Architecture, Modern ArchitectureWithout wishing to get political, Western Society and its offshoots around the world are structured in a particular way, and have been so in one form or another since the writing of records began.  It involves having leaders, supported and advised by a cluster of experts, who dominate, control and care for the masses of ordinary people.  It doesn’t matter, for the purposes of this argument, whether that structure is a nation, a city, a company or a school.  It doesn’t matter whether the leaders are elected, self-imposed, benign or despotic.  It doesn’t matter whether they are loved, loathed or feared by their people.  All that matters is that this is the structure we, and all those around us, were born and socialised into – so much so, that we the people find it difficult to visualise our way out of this system.

Think of the number of times – even in modern history – when a hated dictatorship has been overthrown, only to be replaced by a very similar system, because that is the only way people can imagine society working.

So what has this to do with autistic perception?  Well, such societies, with their triangular power system, rely on the few controlling the many.  Clearly, that has inherent challenges.  To maintain the structure successfully, the leaders and their enforcers must keep the masses as ‘mass-like’ as possible.  Through the ages, free-thinking, independent and unusual individuals or those showing abilities which might challenge the status quo have been punished, ostracised or supressed.  We have extreme examples of this scapegoating in witch-burning, religious persecution, homophobia etc.

‘Divide and Rule’ is a highly successful strategy for preserving power.  It is in the interest of leaders and experts to keep people from deviating too much from the norm.  ‘Norms’ are far easier to control than a diverse range of individuals.  Thus we have an education system which attempts to produce clones with just enough skills to be useful to society but not enough to allow them to question it.  We have a medical system that attempts to produce in everyone enough health – mental and physical – not to be a burden and to medicate anyone who shows features that don’t fit the norm.

In the Victorian era, being left-handed was considered threateningly deviant by the authorities.  Such children had their left hands strapped down and were forced to conform to ‘normal’ behaviour – using the right hand – which often resulted in stammering, nervous tics or other responses to this barbarity as their natural tendencies were supressed.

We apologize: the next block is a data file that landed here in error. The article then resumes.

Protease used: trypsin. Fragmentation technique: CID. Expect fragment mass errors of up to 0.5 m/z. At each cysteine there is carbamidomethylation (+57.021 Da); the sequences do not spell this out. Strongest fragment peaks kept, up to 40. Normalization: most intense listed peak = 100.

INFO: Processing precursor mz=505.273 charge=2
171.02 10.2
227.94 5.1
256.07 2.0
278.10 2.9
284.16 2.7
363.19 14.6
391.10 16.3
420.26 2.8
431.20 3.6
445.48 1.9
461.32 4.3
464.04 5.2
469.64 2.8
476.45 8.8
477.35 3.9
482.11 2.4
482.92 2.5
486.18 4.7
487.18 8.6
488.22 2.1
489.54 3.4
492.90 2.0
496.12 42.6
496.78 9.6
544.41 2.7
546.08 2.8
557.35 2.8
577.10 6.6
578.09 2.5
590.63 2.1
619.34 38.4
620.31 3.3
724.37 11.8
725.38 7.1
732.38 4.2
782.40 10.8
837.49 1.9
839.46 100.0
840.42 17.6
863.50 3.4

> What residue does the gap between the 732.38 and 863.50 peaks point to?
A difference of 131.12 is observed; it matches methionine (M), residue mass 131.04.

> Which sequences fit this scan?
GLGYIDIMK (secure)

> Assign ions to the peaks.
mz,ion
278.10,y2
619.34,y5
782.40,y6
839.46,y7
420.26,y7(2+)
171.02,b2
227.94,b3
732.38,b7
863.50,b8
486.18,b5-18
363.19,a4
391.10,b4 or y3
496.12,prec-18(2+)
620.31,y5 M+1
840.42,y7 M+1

Today a so-called ‘savant’ – an individual who can perform superhuman feats, like playing a concerto after hearing it once, drawing an accurate representation of a scene after one glimpse or one who can perform incredible mental calculations – is somewhat feared by the experts.  They can’t account for that person’s abilities, so they go to great pains to emphasise the ‘negative’ aspects of such people, such as a perceived lack of self-care, social or inter-personal skills.  Such people are not, by and large, welcome in a society which seeks to reward complicity and punish autonomy.

Similarly, people with psychic skills are often treated with disdain, branded charlatans and fraudsters or laughingly marginalised as weird or eccentric.  Although the police, corporations and government intelligence systems utilise the skills of such people, this is kept very quiet.  Publicly, they are ostracised.

Da Vinci Vitruve Luc Viatour.jpg

So in our present society, ‘Square Fillers’ (see this post for an explanation of that term) are marginalised, put down and attempts are even made to ‘normalise’ them with drugs and psychiatric interventions.  Their non-typical way of interacting with others is often given as the justification for this.

Admittedly, as society’s reliance on computer technology increases and the natural ability of Square Fillers in this area becomes increasingly obvious, they are becoming rather more tolerated and even admired than was the case twenty years ago.  It’s something like the way in which the USA gradually began to appreciate and accept their black citizens as their skills at sport provided the nation with a kudos which couldn’t be reached by the white population alone.

I know I’ve laboured this point rather, but the attitude of the ‘experts’ rubs off not just on the typical members of society, but on those with autistic perception as well.  Like the little Victorian left-handers, they can easily see themselves as deviant and wrong, and embark on a tremendous, difficult and ultimately unwinnable battle to live up to society’s standards of normalcy in order to be accepted.

It is often, in my experience, this pressure to conform to patterns that don’t fit their natural way of being which cause the secondary problems that beset so many Square Fillers – anxiety, depression and other psychological difficulties.  These are NOT a symptom of autistic perception in themselves.